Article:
Playing With / Avoid the Dreaded G Rating

Basic Trope: Gratuitous swearing (or other objectionable content) added to get a higher and more marketable rating.
  • Straight:
    • Several instances of what were originally Precision F Strikes were made into gratuitous Atomic F-Bomb to secure an M rating.
    • A character says a harsh swear word like "fuck" or "cock" (not referring to a rooster) in order to bump a G rated film to PG-13.
  • Exaggerated:
    • A movie received a G rating at first review, so it was rewritten with Gratuitous Rape, Cluster and Atomic F-Bombs, Bloodier and Gorier, and Hotter and Sexier to the point where it received an R-rating... but the plot and premise didn't change.
    • A movie that would otherwise be G-rated has a horrifying scene like a graphic decapitation in an overhead view for maximum goriness resulting in an instant bump to an R-rating, if not an NC-17 rating.
  • Downplayed: The movie is on the border line of a PG rating. A few too many mild swear words like "shit", "ass", "bitch", "bastard", and "asshole" push it over.
  • Justified: The movie wanted to stay out of an age-related Ghetto.
  • Inverted:
  • Subverted: Viewers suspect that a show was Rated M for Money using this trope, but the director's commentary reveals that several Cluster F Bombs where in fact removed for being too gratuitous, and the movie was never in danger of a PG rating.
  • Double Subverted: The above + Lying Creator.
  • Parodied: "So, gentlemen... shall we call this case concluded? Ah, there is in fact one more thing before we can conclude this case report... Oh, shit! If I don't start fucking swearing, this episode might get a goddamn PG-rating!"
  • Zig Zagged: In the Director's commentary, one says the movie has this, the other says the movie's rating was never in question.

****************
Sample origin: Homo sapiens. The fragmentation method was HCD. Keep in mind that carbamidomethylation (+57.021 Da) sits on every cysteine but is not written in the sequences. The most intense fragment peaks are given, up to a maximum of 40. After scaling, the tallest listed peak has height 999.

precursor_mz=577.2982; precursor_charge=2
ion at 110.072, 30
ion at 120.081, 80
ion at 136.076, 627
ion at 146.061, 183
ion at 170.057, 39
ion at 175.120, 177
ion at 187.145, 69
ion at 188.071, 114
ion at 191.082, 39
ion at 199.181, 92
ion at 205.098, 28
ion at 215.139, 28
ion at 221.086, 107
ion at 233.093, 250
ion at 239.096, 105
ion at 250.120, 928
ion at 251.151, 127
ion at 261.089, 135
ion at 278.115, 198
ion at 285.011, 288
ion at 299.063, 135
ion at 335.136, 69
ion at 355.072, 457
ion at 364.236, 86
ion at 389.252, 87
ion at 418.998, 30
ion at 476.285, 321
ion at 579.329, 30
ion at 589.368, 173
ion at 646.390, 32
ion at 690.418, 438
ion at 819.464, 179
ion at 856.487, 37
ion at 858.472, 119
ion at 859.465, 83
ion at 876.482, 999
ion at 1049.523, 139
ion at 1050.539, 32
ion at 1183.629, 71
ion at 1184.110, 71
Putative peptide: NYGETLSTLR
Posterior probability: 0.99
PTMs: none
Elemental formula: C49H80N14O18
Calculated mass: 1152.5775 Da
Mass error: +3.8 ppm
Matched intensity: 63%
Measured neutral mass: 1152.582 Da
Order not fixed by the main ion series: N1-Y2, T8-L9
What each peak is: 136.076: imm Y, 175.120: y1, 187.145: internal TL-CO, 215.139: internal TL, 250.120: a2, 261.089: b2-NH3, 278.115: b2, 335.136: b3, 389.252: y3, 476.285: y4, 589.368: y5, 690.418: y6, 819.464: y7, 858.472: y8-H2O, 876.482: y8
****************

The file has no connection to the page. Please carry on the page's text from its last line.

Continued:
• Averted: The movie crew decides to keep a G or PG rating, and even rework the film to be friendlier to a wider audience.
  • Enforced: Executive Meddling/Rated M for Money.
  • Lampshaded: "You know, in Hollywood movies you can say "fuck" once before it gets an R-rating" said in a PG-13 rated movie
  • Invoked: "We don't want a G-rating, they'll think we're selling to little kids. Add a "shit" to the script to bump it to PG"
  • Exploited: Film was submitted for rating, they were hoping for a G-rating, but got a PG-rating due to some borderline language like "damn", "hell", "sucks", "fart", "crap", and "freaking". So instead of reworking the film, they change its marketing to take advantage of the PG rating.
  • Defied: "No way. I am not going to burst into vulgarity now just because this movie needs to sell. Besides, why should we ignore the group of adults who hate seeing this trope in movies?"
  • Discussed: "Uh, didn't that seem kind of gratuitous and out of character?" "Dude, this show has to fucking sell, shit! I think we'd earn fuck-all money at a bloody G rating?"
  • Conversed: "Wow... did they really think having that Cluster F-Bomb would make the movie better?" "Nah, they probably wanted to bump its rating."
  • Deconstructed:
    • The producers used the controversy and Cluster F Bombs to cover up Special Effects Failure, bad writing, bad acting or other such problems. The critics and moviegoers see right through their attempt and the movie flops.
    • Or the objectionable content leads to mass boycotts that damage the producers' bottom line.
  • Reconstructed: The Cluster F Bombs turn a movie that would be So Bad, It's Horrible into a So Bad, It's Good movie and it becomes a Cult Classic.

Back to the fucking page for Avoid the Dreaded G Rating, motherfucker!